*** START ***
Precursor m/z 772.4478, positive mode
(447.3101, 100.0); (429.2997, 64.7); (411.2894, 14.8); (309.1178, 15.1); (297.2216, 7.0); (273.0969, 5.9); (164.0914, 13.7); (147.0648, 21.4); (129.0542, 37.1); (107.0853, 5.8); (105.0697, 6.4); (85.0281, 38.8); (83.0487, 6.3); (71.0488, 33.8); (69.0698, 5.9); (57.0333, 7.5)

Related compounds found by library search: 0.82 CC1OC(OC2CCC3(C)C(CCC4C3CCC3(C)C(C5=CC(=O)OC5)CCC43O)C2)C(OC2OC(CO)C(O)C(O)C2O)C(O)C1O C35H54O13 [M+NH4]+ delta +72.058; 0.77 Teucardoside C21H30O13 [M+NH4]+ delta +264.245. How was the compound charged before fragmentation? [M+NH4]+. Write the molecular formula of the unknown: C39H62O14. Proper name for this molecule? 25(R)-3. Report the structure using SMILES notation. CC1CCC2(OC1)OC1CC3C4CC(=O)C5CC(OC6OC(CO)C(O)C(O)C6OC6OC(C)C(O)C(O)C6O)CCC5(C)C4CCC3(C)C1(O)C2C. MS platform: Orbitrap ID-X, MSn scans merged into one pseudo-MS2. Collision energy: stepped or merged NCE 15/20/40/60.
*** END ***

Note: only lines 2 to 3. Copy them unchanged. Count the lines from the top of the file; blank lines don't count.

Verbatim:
(447.3101, 100.0); (429.2997, 64.7); (411.2894, 14.8); (309.1178, 15.1); (297.2216, 7.0); (273.0969, 5.9); (164.0914, 13.7); (147.0648, 21.4); (129.0542, 37.1); (107.0853, 5.8); (105.0697, 6.4); (85.0281, 38.8); (83.0487, 6.3); (71.0488, 33.8); (69.0698, 5.9); (57.0333, 7.5)

Related compounds found by library search: 0.82 CC1OC(OC2CCC3(C)C(CCC4C3CCC3(C)C(C5=CC(=O)OC5)CCC43O)C2)C(OC2OC(CO)C(O)C(O)C2O)C(O)C1O C35H54O13 [M+NH4]+ delta +72.058; 0.77 Teucardoside C21H30O13 [M+NH4]+ delta +264.245. How was the compound charged before fragmentation? [M+NH4]+. Write the molecular formula of the unknown: C39H62O14. Proper name for this molecule? 25(R)-3. Report the structure using SMILES notation. CC1CCC2(OC1)OC1CC3C4CC(=O)C5CC(OC6OC(CO)C(O)C(O)C6OC6OC(C)C(O)C(O)C6O)CCC5(C)C4CCC3(C)C1(O)C2C. MS platform: Orbitrap ID-X, MSn scans merged into one pseudo-MS2. Collision energy: stepped or merged NCE 15/20/40/60.